What Are Some Evil Dog Names?

Choosing words and parts of words that sound evil, dangerous or dark is an important part of creating or choosing an evil name. Use ancient languages, mythology and roots of English words to choose or create a name that is perfect for your villainous canine.

Some words make people feel a certain way. These words, or parts of words, are called phonesthemes. Some examples can include "gl," which makes people think of light, such as in "glimmer," "glitter" and "glint" or "ash," which makes people think of a sudden or violent movement, as in "crash," "smash" and "bash." Keep this in mind while picking or creating a name. Make a list of sounds that make words feel dark, scary or evil.

Authors sometimes use this tactic when creating names for villains. According to an article in "The Week," the word component "mor" sounds dark and evil and makes common appearances in villain names. "Mor" is not only a phonestheme; it's also a Latin root meaning "death." Think "morbid," "mortal" and "morgue." Using root words from other languages is another effective way to build an evil dog name. Latin, Greek, Norse and other relatives of the English language have plenty of evil-sounding words that can strike fear in the hearts of English speakers.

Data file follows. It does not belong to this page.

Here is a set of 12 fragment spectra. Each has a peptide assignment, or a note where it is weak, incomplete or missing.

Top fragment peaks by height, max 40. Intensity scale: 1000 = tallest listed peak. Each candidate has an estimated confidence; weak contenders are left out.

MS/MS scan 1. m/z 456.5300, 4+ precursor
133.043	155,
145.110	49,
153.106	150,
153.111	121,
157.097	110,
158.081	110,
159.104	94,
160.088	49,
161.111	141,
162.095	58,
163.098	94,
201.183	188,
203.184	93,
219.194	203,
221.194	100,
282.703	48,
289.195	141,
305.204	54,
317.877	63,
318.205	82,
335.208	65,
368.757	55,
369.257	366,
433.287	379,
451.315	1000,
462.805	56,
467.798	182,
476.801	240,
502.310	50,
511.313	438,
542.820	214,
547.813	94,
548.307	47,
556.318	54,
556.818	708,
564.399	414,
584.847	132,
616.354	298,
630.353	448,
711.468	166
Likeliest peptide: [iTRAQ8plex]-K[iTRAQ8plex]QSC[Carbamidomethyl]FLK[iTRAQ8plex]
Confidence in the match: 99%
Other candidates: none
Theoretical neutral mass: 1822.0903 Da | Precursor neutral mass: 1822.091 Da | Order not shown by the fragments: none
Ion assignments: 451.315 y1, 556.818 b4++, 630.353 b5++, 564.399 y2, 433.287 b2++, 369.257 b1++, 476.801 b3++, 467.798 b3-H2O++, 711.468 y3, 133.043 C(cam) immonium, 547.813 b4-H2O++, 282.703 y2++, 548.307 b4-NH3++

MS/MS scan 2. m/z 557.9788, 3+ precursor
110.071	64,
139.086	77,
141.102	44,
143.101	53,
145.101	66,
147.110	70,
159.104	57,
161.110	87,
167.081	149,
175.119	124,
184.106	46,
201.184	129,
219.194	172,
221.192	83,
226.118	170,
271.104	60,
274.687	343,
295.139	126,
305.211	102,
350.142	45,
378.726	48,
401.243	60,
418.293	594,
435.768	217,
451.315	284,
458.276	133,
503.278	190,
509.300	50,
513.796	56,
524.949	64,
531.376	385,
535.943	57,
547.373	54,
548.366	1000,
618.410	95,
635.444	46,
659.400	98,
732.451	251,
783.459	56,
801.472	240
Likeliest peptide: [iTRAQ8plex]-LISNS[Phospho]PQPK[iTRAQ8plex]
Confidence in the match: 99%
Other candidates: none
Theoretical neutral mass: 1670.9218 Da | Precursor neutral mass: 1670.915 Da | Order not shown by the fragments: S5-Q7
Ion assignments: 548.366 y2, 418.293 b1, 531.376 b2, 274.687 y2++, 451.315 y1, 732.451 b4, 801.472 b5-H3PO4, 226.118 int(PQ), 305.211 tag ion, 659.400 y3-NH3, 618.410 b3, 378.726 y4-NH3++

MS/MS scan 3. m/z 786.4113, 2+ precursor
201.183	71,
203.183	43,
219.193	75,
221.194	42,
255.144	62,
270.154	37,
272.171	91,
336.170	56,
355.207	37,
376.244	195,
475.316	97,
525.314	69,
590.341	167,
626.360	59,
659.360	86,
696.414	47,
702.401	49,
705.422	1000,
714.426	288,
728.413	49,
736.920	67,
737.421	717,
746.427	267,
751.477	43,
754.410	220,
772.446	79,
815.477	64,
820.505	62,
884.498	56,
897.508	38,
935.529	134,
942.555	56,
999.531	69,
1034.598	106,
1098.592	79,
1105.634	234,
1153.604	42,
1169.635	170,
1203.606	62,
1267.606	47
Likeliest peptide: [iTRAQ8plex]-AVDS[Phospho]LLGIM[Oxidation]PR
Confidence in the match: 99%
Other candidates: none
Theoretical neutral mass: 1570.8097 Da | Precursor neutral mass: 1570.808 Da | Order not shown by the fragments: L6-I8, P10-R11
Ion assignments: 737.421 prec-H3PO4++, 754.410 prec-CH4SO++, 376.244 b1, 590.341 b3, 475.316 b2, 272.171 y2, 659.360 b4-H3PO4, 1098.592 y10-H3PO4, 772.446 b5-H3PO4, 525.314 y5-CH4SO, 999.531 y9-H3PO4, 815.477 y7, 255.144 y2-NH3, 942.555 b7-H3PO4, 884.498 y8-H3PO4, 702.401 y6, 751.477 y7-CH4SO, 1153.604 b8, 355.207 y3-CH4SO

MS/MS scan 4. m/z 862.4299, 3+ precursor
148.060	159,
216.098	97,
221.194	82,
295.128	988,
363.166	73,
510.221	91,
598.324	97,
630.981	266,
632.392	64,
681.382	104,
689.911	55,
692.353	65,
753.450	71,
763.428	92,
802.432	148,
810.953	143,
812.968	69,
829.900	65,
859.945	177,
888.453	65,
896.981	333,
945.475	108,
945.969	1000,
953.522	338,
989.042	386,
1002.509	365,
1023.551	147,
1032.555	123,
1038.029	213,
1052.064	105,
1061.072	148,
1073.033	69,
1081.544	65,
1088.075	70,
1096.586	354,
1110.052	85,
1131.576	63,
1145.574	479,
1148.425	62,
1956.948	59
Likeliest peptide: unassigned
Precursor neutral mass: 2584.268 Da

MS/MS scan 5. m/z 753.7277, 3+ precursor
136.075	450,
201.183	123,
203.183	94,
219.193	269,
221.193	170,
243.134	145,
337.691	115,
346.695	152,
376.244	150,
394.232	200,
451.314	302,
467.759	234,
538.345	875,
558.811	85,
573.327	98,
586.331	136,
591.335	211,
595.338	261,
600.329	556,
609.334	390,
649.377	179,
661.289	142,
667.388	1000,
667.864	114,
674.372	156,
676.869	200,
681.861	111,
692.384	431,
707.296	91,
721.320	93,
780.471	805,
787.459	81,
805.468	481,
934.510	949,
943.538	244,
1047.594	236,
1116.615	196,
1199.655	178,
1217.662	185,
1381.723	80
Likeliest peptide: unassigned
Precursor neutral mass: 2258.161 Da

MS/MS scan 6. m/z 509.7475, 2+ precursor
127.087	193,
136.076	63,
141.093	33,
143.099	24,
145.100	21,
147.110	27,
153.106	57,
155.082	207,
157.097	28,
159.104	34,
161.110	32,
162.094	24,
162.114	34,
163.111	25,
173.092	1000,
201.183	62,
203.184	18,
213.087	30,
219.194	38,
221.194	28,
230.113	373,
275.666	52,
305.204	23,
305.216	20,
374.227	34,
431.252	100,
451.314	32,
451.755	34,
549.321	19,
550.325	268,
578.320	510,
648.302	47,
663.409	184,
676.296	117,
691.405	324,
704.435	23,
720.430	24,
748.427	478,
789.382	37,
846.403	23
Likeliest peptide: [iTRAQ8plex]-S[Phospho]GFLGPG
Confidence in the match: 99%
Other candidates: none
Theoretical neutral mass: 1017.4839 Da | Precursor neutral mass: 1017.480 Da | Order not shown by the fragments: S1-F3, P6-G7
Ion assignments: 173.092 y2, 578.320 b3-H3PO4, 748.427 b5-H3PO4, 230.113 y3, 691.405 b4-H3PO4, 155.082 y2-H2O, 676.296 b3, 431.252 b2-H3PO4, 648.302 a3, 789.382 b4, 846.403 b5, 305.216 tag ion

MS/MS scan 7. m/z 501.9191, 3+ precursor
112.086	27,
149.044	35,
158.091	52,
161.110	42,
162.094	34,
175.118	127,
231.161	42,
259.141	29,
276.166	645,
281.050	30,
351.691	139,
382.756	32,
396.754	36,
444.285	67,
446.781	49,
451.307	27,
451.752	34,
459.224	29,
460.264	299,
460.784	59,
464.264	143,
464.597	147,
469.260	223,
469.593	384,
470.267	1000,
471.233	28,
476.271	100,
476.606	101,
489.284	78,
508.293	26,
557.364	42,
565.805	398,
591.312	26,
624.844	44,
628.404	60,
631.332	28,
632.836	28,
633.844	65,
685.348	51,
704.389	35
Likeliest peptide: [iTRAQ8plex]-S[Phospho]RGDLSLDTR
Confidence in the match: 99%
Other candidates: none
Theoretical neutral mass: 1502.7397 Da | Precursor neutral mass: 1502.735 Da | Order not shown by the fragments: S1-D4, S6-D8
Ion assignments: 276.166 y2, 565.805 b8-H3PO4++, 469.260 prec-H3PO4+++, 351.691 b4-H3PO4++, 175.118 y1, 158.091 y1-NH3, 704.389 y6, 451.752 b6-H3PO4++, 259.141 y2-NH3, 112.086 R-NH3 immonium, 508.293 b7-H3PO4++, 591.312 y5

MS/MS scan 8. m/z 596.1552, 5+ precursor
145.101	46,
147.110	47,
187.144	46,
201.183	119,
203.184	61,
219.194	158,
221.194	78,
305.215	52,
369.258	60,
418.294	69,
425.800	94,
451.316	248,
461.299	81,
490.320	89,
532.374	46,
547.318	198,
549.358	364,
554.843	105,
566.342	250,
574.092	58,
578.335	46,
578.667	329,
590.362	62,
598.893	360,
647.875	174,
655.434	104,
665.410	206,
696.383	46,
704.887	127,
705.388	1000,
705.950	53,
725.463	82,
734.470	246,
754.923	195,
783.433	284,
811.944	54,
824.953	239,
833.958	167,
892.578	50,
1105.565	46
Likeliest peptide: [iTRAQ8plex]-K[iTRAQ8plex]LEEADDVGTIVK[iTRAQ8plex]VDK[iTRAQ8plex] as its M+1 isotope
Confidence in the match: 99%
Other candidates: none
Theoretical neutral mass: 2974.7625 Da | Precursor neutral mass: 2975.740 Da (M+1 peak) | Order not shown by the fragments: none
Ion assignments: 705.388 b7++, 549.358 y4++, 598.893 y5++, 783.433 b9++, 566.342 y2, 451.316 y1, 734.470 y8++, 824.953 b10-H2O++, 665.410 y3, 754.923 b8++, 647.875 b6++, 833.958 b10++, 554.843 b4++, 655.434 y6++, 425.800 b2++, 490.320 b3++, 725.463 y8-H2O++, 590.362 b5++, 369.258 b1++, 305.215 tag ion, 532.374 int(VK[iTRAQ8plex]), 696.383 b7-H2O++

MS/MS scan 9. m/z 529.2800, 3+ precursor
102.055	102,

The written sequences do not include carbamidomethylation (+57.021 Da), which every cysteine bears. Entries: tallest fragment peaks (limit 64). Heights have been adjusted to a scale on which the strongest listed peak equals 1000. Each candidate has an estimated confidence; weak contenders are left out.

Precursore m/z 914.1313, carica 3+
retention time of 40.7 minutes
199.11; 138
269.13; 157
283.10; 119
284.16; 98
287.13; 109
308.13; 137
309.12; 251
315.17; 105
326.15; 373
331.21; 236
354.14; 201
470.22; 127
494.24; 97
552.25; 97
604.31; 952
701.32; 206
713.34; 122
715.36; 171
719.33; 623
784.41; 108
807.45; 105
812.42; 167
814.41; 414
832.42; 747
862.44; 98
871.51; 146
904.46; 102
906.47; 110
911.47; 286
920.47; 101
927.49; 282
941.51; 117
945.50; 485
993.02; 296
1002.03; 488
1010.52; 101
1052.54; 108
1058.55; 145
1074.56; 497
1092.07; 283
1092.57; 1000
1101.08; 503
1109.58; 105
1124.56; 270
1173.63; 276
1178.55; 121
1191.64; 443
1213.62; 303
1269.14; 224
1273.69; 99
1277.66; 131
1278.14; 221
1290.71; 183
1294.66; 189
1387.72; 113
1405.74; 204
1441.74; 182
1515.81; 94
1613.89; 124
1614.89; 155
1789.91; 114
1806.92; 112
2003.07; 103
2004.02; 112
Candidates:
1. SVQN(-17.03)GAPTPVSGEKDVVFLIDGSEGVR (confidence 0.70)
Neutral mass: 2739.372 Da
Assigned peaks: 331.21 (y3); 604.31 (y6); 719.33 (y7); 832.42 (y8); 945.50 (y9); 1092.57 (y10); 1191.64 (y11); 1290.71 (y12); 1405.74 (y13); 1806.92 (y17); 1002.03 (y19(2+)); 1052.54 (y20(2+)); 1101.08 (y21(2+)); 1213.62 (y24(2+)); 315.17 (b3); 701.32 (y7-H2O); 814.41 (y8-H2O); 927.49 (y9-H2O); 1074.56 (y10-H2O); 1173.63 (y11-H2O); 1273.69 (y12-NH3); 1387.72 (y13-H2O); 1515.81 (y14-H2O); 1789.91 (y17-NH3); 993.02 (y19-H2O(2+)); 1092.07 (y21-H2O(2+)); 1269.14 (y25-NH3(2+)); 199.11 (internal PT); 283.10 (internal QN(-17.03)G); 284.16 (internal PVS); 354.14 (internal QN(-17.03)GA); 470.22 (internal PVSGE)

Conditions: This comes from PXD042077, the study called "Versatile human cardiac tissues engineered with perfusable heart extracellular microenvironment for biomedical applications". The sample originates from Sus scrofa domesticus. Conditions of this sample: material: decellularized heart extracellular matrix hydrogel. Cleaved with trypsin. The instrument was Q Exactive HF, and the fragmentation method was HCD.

A final suggestion is to find evil characters in mythology or other stories and use or adapt their names. J.R.R. Tolkein used characters from the ancient Norse mythology for names of his characters. For example, one of the heroes of the Hobbit is named Thorin, a name from an ancient poem that means "bold one." Villains in mythology are often named based on bad-sounding root words and can be another great source of evil-sounding names for a dog.